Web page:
PROSPECT, Ky. (WDRB) -- Prospect City Council is fighting a new residential development from moving in. 

The Mayor of Prospect John Evans said he is not thrilled about the proposal for the low-income senior housing project.

“It’s because of its size of this massive structure,” Evans said. “It’s not because it’s low income.”

Evans said attorneys involved with the project approached him in the summer 2016 about the plans. They explained the plans would use about nine acres for a four-story building. It would have 198 rental units, the majority being two-bedrooms. There would be 200 parking spots to accommodate the residents.

Evans says the plan doesn’t take into consideration multiple factors, including that much of the property is a chasm for water runoff and therefore unusable for development.

The four-story complex would be the only building that tall in all of Prospect. Evans also said there are serious traffic concerns in the area of River Road and Timber Ridge Drive that would be exacerbated by that many new residents.

The designation for “senior living” is a loose term, Evans said. He said 80 percent of the units would need to be rented by individuals at least 55 years old, but anyone older than 17 years old may also live with them.

Evans said, by his calculations, since the majority of the units are two-bedrooms and allow four people per unit, there could be a maximum of 750 adults living in that development.

Evans also said Prospect Cove is designed as low-income housing, which means “they may not make more than 80 percent of the median Jefferson County income, ” which he said is roughly $32,000.

In order for this development to happen, the site must first be rezoned to high density residential. Timber Ridge Drive is city property, but the site is not. It is technically in Jefferson County and under Metro Government’s authority.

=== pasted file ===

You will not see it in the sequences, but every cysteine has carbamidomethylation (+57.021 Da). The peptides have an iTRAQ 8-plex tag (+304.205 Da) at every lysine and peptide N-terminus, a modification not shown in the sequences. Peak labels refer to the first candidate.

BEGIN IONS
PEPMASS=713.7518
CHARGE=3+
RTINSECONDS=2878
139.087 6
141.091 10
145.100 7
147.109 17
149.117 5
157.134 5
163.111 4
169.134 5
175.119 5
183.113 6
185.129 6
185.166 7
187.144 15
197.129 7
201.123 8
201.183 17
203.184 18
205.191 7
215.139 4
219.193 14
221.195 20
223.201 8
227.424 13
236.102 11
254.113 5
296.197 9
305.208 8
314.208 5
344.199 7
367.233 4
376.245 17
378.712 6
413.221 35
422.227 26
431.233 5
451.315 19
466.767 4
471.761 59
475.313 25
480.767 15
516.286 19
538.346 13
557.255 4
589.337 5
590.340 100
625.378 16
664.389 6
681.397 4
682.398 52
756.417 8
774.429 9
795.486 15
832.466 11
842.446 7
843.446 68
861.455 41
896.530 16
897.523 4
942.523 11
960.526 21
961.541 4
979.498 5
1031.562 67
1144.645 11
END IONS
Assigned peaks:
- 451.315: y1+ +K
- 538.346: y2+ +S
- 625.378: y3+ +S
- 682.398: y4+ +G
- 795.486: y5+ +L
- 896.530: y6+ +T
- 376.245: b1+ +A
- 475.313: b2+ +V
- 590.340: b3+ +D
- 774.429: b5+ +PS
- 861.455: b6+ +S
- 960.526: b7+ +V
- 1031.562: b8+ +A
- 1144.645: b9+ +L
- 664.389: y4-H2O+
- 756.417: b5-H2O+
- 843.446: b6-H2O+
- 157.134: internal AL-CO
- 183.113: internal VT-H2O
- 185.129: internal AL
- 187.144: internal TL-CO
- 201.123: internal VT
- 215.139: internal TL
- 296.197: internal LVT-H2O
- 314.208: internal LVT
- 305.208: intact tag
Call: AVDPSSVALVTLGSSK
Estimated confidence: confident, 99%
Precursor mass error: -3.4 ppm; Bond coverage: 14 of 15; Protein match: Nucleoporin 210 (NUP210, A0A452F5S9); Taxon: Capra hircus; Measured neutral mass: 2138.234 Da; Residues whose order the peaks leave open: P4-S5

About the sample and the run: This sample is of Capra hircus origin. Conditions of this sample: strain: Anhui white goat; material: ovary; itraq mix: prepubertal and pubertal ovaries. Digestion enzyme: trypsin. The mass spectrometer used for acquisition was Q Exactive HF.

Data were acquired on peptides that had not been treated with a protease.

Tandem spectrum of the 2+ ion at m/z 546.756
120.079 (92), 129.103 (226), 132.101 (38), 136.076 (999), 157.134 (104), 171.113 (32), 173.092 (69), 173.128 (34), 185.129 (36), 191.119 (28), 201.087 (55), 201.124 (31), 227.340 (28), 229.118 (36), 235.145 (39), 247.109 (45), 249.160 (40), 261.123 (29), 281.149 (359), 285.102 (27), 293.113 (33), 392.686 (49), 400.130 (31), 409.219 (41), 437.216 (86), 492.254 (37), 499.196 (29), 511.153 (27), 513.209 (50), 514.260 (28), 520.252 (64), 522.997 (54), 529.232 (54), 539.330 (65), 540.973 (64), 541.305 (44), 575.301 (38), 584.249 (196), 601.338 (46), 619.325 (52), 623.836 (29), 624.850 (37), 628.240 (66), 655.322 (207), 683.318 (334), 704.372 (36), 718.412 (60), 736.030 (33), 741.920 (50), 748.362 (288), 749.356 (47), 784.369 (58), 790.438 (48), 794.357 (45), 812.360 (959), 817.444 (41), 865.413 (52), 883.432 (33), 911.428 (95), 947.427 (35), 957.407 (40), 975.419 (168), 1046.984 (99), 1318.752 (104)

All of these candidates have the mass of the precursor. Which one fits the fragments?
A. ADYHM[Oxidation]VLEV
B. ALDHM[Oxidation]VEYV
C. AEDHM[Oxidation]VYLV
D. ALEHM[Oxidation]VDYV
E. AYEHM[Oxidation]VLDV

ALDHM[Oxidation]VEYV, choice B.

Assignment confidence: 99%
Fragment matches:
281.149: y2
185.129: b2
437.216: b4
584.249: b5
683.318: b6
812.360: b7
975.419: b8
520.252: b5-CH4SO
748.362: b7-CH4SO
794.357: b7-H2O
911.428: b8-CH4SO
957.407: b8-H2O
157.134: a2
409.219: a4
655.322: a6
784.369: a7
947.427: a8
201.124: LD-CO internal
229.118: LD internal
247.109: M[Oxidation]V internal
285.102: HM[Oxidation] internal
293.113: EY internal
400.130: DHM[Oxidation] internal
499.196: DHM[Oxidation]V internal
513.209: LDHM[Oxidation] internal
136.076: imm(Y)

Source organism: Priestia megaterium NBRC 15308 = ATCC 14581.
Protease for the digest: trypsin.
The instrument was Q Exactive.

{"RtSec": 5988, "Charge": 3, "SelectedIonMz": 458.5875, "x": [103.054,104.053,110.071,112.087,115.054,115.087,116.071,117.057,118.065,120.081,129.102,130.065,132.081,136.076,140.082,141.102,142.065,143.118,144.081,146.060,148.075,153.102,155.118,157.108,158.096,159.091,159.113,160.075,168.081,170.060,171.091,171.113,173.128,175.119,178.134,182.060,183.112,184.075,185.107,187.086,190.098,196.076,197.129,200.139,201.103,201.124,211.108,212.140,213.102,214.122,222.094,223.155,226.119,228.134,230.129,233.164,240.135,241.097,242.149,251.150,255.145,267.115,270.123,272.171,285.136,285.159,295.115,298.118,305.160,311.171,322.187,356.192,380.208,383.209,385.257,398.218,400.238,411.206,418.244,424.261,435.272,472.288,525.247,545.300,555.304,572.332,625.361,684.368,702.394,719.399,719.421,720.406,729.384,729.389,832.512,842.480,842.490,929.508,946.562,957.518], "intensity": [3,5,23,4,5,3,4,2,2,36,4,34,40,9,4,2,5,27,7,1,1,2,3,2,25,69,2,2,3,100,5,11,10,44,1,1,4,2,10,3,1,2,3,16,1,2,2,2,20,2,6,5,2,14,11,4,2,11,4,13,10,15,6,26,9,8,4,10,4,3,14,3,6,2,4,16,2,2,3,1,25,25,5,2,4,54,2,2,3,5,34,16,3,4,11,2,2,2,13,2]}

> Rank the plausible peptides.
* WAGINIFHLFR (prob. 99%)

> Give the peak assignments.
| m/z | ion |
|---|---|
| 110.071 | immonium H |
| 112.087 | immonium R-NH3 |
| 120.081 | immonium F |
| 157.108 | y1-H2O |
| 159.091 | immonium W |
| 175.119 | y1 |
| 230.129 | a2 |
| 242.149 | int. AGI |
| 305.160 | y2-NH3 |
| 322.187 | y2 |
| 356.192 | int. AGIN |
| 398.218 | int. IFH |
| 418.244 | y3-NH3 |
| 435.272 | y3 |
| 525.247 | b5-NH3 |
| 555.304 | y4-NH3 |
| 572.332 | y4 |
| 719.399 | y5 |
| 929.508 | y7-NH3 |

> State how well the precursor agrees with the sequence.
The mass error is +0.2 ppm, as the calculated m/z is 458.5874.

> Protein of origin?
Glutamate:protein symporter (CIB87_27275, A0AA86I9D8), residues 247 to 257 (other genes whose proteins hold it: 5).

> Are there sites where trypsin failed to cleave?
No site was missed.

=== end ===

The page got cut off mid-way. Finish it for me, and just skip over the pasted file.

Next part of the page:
The developer, LDG Development, submitted the proposal last year. And Prospect City Council immediately passed a resolution state the city opposed the plan. Council also designated $100,000 to fight the plans, if needed. And a petition against the plans has been signed by at least 500 residents.

Rande Swann lives in the Hunting Creek neighborhood and said the concerns are not with the complex being low-income but with the scale of the project.

“What’s being proposed does not fit in with the village-form district,” Swann said. “It adds to the traffic. It destroys the ambiance and nature of the village feel, and it sets a desperate precedent for the future.”

Both Swann and Evans said there are low-income housing options readily available in Prospect that blend with the aesthetics of the city. Both agree there should be more low-income options for seniors, but they do not believe this project fits those needs.

“We would like for Metro Council to help us do an equally good job of integrating affordable housing for seniors throughout the community, and not ghetto-izing them in a four-story building in an unsuitable location,” Swann said.

There will be a public hearing on the rezoning at the Planning Commission meeting at 6 p.m. Tuesday at Springdale Community Church (4601 Springdale Road).

To read the Planning Commission’s staff report on the project before attending the meeting, click here.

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